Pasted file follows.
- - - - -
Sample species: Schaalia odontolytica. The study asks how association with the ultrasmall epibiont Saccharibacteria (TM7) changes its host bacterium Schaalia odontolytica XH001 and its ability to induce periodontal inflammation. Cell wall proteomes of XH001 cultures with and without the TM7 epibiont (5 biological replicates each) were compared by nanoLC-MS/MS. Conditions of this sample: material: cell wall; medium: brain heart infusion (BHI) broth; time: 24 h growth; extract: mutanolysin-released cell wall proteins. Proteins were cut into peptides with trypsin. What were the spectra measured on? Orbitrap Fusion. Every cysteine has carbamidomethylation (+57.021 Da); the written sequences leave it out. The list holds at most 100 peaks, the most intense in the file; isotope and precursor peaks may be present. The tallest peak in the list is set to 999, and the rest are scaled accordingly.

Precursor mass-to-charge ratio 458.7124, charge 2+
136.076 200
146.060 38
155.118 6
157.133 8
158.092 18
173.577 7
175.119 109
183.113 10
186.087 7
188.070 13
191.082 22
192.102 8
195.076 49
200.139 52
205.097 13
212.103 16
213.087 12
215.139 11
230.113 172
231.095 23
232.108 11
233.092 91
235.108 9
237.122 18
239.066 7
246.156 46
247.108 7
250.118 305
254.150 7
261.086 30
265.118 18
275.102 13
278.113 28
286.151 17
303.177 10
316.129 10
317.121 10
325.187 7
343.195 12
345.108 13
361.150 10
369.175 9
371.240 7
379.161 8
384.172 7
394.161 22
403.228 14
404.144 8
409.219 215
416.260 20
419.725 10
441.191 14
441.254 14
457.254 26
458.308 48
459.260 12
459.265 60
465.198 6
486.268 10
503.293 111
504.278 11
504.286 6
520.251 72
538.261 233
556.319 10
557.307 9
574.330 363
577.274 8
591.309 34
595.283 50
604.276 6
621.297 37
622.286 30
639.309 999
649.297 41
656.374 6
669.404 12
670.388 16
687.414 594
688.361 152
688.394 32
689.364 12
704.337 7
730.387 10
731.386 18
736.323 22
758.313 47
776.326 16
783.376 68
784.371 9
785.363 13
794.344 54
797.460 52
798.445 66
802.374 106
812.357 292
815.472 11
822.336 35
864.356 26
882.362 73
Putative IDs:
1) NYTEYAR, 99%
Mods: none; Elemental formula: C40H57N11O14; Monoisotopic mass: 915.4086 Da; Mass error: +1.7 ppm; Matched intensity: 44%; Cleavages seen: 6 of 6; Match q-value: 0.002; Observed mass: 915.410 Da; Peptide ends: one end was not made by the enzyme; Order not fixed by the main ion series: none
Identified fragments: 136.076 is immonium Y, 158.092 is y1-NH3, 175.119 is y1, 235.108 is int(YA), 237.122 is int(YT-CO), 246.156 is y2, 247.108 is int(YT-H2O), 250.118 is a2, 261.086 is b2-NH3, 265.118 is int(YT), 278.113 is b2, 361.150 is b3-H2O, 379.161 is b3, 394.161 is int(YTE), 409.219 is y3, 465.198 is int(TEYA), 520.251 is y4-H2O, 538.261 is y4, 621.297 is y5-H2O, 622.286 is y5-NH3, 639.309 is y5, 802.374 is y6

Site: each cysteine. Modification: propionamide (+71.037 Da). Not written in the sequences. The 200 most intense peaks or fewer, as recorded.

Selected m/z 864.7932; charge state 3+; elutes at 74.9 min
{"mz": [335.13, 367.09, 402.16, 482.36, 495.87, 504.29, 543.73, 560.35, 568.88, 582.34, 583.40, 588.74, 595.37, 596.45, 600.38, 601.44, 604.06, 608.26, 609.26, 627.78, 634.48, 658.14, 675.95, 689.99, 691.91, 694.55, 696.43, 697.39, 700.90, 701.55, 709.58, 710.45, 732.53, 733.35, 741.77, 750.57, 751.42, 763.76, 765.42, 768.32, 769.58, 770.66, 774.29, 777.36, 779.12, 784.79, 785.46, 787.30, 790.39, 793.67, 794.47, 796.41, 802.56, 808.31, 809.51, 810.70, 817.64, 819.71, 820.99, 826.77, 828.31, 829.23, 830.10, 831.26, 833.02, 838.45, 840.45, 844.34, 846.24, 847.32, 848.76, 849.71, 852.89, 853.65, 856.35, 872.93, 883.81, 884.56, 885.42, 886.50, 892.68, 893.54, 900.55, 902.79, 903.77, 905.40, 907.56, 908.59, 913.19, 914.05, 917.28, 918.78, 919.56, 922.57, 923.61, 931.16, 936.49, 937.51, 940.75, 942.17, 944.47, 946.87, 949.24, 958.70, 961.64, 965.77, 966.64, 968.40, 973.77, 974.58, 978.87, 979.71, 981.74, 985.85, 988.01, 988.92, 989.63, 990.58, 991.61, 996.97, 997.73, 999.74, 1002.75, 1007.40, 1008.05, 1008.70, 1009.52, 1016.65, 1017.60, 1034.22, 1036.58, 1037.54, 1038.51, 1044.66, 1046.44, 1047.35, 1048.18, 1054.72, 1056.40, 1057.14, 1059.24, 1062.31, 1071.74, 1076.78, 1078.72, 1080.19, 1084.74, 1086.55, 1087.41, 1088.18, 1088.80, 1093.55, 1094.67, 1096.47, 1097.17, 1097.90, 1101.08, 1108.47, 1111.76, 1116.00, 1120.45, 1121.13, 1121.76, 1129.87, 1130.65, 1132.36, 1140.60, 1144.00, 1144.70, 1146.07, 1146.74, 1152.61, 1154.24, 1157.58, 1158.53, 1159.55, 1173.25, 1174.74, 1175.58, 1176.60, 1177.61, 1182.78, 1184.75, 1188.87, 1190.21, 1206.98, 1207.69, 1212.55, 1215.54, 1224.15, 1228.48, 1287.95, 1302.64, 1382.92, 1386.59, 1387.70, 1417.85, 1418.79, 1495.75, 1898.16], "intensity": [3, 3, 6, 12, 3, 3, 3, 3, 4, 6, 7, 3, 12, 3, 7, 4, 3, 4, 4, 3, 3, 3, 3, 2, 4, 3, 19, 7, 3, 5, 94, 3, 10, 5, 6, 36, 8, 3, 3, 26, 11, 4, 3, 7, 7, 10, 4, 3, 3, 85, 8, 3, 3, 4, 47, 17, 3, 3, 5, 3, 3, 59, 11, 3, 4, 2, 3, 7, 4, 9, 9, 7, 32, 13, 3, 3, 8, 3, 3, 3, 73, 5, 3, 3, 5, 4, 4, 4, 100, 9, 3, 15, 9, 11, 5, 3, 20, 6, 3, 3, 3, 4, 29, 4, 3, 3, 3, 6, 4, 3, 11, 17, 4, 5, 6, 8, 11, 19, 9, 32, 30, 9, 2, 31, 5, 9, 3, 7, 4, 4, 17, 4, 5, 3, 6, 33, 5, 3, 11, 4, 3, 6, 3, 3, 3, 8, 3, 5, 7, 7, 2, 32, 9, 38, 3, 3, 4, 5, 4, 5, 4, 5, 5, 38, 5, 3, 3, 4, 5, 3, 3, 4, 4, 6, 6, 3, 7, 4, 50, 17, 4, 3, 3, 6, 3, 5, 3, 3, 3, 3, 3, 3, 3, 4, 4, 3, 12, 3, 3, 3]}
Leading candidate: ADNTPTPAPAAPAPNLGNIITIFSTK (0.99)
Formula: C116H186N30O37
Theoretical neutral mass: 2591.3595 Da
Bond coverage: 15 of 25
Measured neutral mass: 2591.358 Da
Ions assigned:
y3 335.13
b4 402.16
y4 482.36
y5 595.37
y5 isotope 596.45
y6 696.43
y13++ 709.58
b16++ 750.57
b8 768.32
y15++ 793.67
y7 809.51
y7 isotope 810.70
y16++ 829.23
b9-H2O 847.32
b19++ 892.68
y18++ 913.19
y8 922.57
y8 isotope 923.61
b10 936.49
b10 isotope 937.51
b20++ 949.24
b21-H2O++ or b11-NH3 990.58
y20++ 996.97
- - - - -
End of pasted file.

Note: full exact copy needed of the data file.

Sample species: Schaalia odontolytica. The study asks how association with the ultrasmall epibiont Saccharibacteria (TM7) changes its host bacterium Schaalia odontolytica XH001 and its ability to induce periodontal inflammation. Cell wall proteomes of XH001 cultures with and without the TM7 epibiont (5 biological replicates each) were compared by nanoLC-MS/MS. Conditions of this sample: material: cell wall; medium: brain heart infusion (BHI) broth; time: 24 h growth; extract: mutanolysin-released cell wall proteins. Proteins were cut into peptides with trypsin. What were the spectra measured on? Orbitrap Fusion. Every cysteine has carbamidomethylation (+57.021 Da); the written sequences leave it out. The list holds at most 100 peaks, the most intense in the file; isotope and precursor peaks may be present. The tallest peak in the list is set to 999, and the rest are scaled accordingly.

Precursor mass-to-charge ratio 458.7124, charge 2+
136.076 200
146.060 38
155.118 6
157.133 8
158.092 18
173.577 7
175.119 109
183.113 10
186.087 7
188.070 13
191.082 22
192.102 8
195.076 49
200.139 52
205.097 13
212.103 16
213.087 12
215.139 11
230.113 172
231.095 23
232.108 11
233.092 91
235.108 9
237.122 18
239.066 7
246.156 46
247.108 7
250.118 305
254.150 7
261.086 30
265.118 18
275.102 13
278.113 28
286.151 17
303.177 10
316.129 10
317.121 10
325.187 7
343.195 12
345.108 13
361.150 10
369.175 9
371.240 7
379.161 8
384.172 7
394.161 22
403.228 14
404.144 8
409.219 215
416.260 20
419.725 10
441.191 14
441.254 14
457.254 26
458.308 48
459.260 12
459.265 60
465.198 6
486.268 10
503.293 111
504.278 11
504.286 6
520.251 72
538.261 233
556.319 10
557.307 9
574.330 363
577.274 8
591.309 34
595.283 50
604.276 6
621.297 37
622.286 30
639.309 999
649.297 41
656.374 6
669.404 12
670.388 16
687.414 594
688.361 152
688.394 32
689.364 12
704.337 7
730.387 10
731.386 18
736.323 22
758.313 47
776.326 16
783.376 68
784.371 9
785.363 13
794.344 54
797.460 52
798.445 66
802.374 106
812.357 292
815.472 11
822.336 35
864.356 26
882.362 73
Putative IDs:
1) NYTEYAR, 99%
Mods: none; Elemental formula: C40H57N11O14; Monoisotopic mass: 915.4086 Da; Mass error: +1.7 ppm; Matched intensity: 44%; Cleavages seen: 6 of 6; Match q-value: 0.002; Observed mass: 915.410 Da; Peptide ends: one end was not made by the enzyme; Order not fixed by the main ion series: none
Identified fragments: 136.076 is immonium Y, 158.092 is y1-NH3, 175.119 is y1, 235.108 is int(YA), 237.122 is int(YT-CO), 246.156 is y2, 247.108 is int(YT-H2O), 250.118 is a2, 261.086 is b2-NH3, 265.118 is int(YT), 278.113 is b2, 361.150 is b3-H2O, 379.161 is b3, 394.161 is int(YTE), 409.219 is y3, 465.198 is int(TEYA), 520.251 is y4-H2O, 538.261 is y4, 621.297 is y5-H2O, 622.286 is y5-NH3, 639.309 is y5, 802.374 is y6

Site: each cysteine. Modification: propionamide (+71.037 Da). Not written in the sequences. The 200 most intense peaks or fewer, as recorded.

Selected m/z 864.7932; charge state 3+; elutes at 74.9 min
{"mz": [335.13, 367.09, 402.16, 482.36, 495.87, 504.29, 543.73, 560.35, 568.88, 582.34, 583.40, 588.74, 595.37, 596.45, 600.38, 601.44, 604.06, 608.26, 609.26, 627.78, 634.48, 658.14, 675.95, 689.99, 691.91, 694.55, 696.43, 697.39, 700.90, 701.55, 709.58, 710.45, 732.53, 733.35, 741.77, 750.57, 751.42, 763.76, 765.42, 768.32, 769.58, 770.66, 774.29, 777.36, 779.12, 784.79, 785.46, 787.30, 790.39, 793.67, 794.47, 796.41, 802.56, 808.31, 809.51, 810.70, 817.64, 819.71, 820.99, 826.77, 828.31, 829.23, 830.10, 831.26, 833.02, 838.45, 840.45, 844.34, 846.24, 847.32, 848.76, 849.71, 852.89, 853.65, 856.35, 872.93, 883.81, 884.56, 885.42, 886.50, 892.68, 893.54, 900.55, 902.79, 903.77, 905.40, 907.56, 908.59, 913.19, 914.05, 917.28, 918.78, 919.56, 922.57, 923.61, 931.16, 936.49, 937.51, 940.75, 942.17, 944.47, 946.87, 949.24, 958.70, 961.64, 965.77, 966.64, 968.40, 973.77, 974.58, 978.87, 979.71, 981.74, 985.85, 988.01, 988.92, 989.63, 990.58, 991.61, 996.97, 997.73, 999.74, 1002.75, 1007.40, 1008.05, 1008.70, 1009.52, 1016.65, 1017.60, 1034.22, 1036.58, 1037.54, 1038.51, 1044.66, 1046.44, 1047.35, 1048.18, 1054.72, 1056.40, 1057.14, 1059.24, 1062.31, 1071.74, 1076.78, 1078.72, 1080.19, 1084.74, 1086.55, 1087.41, 1088.18, 1088.80, 1093.55, 1094.67, 1096.47, 1097.17, 1097.90, 1101.08, 1108.47, 1111.76, 1116.00, 1120.45, 1121.13, 1121.76, 1129.87, 1130.65, 1132.36, 1140.60, 1144.00, 1144.70, 1146.07, 1146.74, 1152.61, 1154.24, 1157.58, 1158.53, 1159.55, 1173.25, 1174.74, 1175.58, 1176.60, 1177.61, 1182.78, 1184.75, 1188.87, 1190.21, 1206.98, 1207.69, 1212.55, 1215.54, 1224.15, 1228.48, 1287.95, 1302.64, 1382.92, 1386.59, 1387.70, 1417.85, 1418.79, 1495.75, 1898.16], "intensity": [3, 3, 6, 12, 3, 3, 3, 3, 4, 6, 7, 3, 12, 3, 7, 4, 3, 4, 4, 3, 3, 3, 3, 2, 4, 3, 19, 7, 3, 5, 94, 3, 10, 5, 6, 36, 8, 3, 3, 26, 11, 4, 3, 7, 7, 10, 4, 3, 3, 85, 8, 3, 3, 4, 47, 17, 3, 3, 5, 3, 3, 59, 11, 3, 4, 2, 3, 7, 4, 9, 9, 7, 32, 13, 3, 3, 8, 3, 3, 3, 73, 5, 3, 3, 5, 4, 4, 4, 100, 9, 3, 15, 9, 11, 5, 3, 20, 6, 3, 3, 3, 4, 29, 4, 3, 3, 3, 6, 4, 3, 11, 17, 4, 5, 6, 8, 11, 19, 9, 32, 30, 9, 2, 31, 5, 9, 3, 7, 4, 4, 17, 4, 5, 3, 6, 33, 5, 3, 11, 4, 3, 6, 3, 3, 3, 8, 3, 5, 7, 7, 2, 32, 9, 38, 3, 3, 4, 5, 4, 5, 4, 5, 5, 38, 5, 3, 3, 4, 5, 3, 3, 4, 4, 6, 6, 3, 7, 4, 50, 17, 4, 3, 3, 6, 3, 5, 3, 3, 3, 3, 3, 3, 3, 4, 4, 3, 12, 3, 3, 3]}
Leading candidate: ADNTPTPAPAAPAPNLGNIITIFSTK (0.99)
Formula: C116H186N30O37
Theoretical neutral mass: 2591.3595 Da
Bond coverage: 15 of 25
Measured neutral mass: 2591.358 Da
Ions assigned:
y3 335.13
b4 402.16
y4 482.36
y5 595.37
y5 isotope 596.45
y6 696.43
y13++ 709.58
b16++ 750.57
b8 768.32
y15++ 793.67
y7 809.51
y7 isotope 810.70
y16++ 829.23
b9-H2O 847.32
b19++ 892.68
y18++ 913.19
y8 922.57
y8 isotope 923.61
b10 936.49
b10 isotope 937.51
b20++ 949.24
b21-H2O++ or b11-NH3 990.58
y20++ 996.97